Hours before Tom Petty and the Heartbreakers wrapped up their 2014 Hypnotic Eye tour at the The Forum in Los Angeles, we conducted extensive interviews with three core members of the band: guitarist Mike Campbell, keyboardist Benmont Tench and bassist Ron Blair. They were intended for a special edition of Rolling Stone that chronicled Petty’s entire life and career, so we ran through their entire history in the band. Here is our complete, never-published discussion with keyboardist Benmont Tench.
What is your first memory of seeing Tom Petty?
I was probably 12. I was at the local music store in Gainesville [Florida], and there was this gang of local boys that were around 15. They looked like problem children, and one of them had blond hair. That was Tom.
How did you meet?
About five years later, I was at boarding school in New England, and my friends from Gainesville were telling me about this band called Mudcrutch. I went to see them play, and that’s the first time we ever spoke.
What impressed you about him as a musician?
Mudcrutch was Tom, Mike Campbell, Tom Leadon and Randall Marsh when I saw them. Every one of them had presence, though Tom’s was slightly intimidating. They also swung like the Beatles. In a bar, they could really swing. I started sitting in with them on keyboard, and Tom said, “Any time you’re in town, come play with us.” I went to college in New Orleans, which was just an eight-hour drive away.
How did you wind up joining the band?
I kept playing with them on school breaks. One night, I was studying for some lame, unnecessary final at 2 a.m., after they’d finished a set at a bar. Tom called me up and said, “What are you doing?” I said, “I’m cramming for an economics final.” He said, “What the hell are you doing?” When the semester ended, I just didn’t go back to school.
How did your parents feel about that decision?
They figured it out before I had the courage to tell them. My father called me on the carpet, and my mom was pretty upset too. Tom spoke to my father at some point and said something like, “Look, let him try ’cause we’ve got something good here, and if it doesn’t work out, he can go back to college.” My dad was pretty cool about it. He wasn’t someone you could con. He was a circuit court judge, a very smart and serious man. It was pretty badass of Tom to be able to talk my father into this.
When did you realize Tom was an especially gifted songwriter?
Early on, before I quit school. I went to see them play at a club at the University of Florida. I was talking to my friend Sandy, who helped them haul gear. They played something beautiful, and I said, “Who wrote that?” He went, “Tom wrote that a couple of years ago, when he was, like, 17.” I was extremely impressed.
Why do you think that Mudcrutch never really took off?
Tom thinks we had too many cooks. I think we had a lack of focus musically. I think the strongest writing voice in the band was Tom, but Tom and Mike were already a writing team. We had another fella in the band who switched between guitar and bass with Tom named was Danny Roberts. He came from more of a like southern blues kind of a thing. I was writing songs, but I was too shy to sing them, so Danny was singing my songs and my songs were somewhere between trying to be folk rock and trying to be smart like Steely Dan. If you throw a guy who sings with a Johnny Winter-type voice, that ain’t gonna fly. Danny’s a really talented guy, but It was a mismatch.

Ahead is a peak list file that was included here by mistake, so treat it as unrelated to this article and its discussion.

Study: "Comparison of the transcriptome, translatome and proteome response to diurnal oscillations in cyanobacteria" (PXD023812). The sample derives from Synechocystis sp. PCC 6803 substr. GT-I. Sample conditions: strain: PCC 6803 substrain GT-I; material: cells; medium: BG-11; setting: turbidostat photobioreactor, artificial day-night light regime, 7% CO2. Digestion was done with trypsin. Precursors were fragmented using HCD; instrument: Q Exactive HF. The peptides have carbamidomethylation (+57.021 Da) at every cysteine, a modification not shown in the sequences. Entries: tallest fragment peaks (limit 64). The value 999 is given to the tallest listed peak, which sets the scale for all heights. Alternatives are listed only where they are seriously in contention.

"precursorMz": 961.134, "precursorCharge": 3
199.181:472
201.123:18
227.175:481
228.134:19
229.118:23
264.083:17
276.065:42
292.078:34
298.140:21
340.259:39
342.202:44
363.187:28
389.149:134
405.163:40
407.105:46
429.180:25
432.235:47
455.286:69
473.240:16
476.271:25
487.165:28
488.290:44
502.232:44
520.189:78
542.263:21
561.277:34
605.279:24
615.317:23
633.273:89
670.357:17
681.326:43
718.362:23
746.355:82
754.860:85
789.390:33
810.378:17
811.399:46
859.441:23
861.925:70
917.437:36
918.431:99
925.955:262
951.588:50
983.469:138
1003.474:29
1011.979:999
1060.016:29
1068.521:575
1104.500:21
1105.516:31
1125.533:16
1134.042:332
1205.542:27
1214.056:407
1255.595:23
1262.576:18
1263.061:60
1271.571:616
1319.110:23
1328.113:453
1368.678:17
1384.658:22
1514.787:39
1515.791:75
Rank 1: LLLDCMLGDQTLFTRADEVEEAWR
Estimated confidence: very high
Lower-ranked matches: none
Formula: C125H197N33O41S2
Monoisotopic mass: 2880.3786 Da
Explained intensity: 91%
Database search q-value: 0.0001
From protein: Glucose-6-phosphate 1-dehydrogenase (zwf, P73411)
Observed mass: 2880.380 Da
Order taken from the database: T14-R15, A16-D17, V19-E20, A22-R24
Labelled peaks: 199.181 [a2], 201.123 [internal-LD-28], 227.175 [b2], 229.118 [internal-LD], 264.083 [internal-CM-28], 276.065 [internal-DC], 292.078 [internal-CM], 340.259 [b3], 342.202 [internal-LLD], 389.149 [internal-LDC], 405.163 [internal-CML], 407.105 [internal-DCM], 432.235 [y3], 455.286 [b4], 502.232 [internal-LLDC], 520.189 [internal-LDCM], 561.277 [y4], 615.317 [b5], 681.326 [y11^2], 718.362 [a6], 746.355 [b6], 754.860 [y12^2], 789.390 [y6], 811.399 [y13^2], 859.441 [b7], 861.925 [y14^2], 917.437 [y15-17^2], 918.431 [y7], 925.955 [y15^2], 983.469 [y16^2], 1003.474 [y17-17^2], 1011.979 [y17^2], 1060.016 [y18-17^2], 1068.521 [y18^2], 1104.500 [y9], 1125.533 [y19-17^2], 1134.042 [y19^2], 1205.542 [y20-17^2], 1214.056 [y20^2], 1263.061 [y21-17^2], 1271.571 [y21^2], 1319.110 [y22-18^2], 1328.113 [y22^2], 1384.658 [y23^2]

How did you feel about going from an equal member of Tom’s band to technically part of his backing band?
I got the need for focus and I got the need for a focal point. I certainly preferred his writing to mine. I was just happy to be playing with him and Mike again. When you’re in a band for 40 years your ego is going to be bruised in some way or another, but it wasn’t a big deal to me that his name was first.
“We recorded a song called ‘American Girl’ on July 4th, 1976. I thought, ‘Well, if anything comes from this, that will be worth knowing,’
When you guys first cut “American Girl,” did you realize you’d just made a classic?
I saw it as a big song. I remember thinking it had a really cool structure because you go a long time without a rhyme until “Oh, yeah, all right/Take it easy, baby/Make it last all night.” Until that I was like, “Where’s the rhyme?” But I thought it was really good. Also, I noted that we recorded a song called “American Girl” on July 4th, 1976. I thought, “Well, if anything comes from this, that will be worth knowing.” I remember first hearing it on the radio. It was around October of 1976, and we’d gone back to Gainesville to woodshed. The local station would play two or three new albums every night. One night the DJ introduced a new song by “Ted Petty and the Heartbreakers.” He played our whole record and then followed it with the Eagles’
After Ron Blair left, in 1982, how did Howie Epstein’s arrival change the band?
It was worrisome when Ron left because we didn’t know if the chemistry was still going to be there. We didn’t want someone that was going to be a ringer. We wanted someone that fit in because we had that inner dynamic. Tom wanted Howie mainly because he had those great harmony vocals. He knew him from a Del Shannon record he produced. Howie came in to rehearse, and we jammed a bit. He asked to play “Surrender,” a song we had never released. He knew it from the bootlegs. He fucking knew it. He was a badass.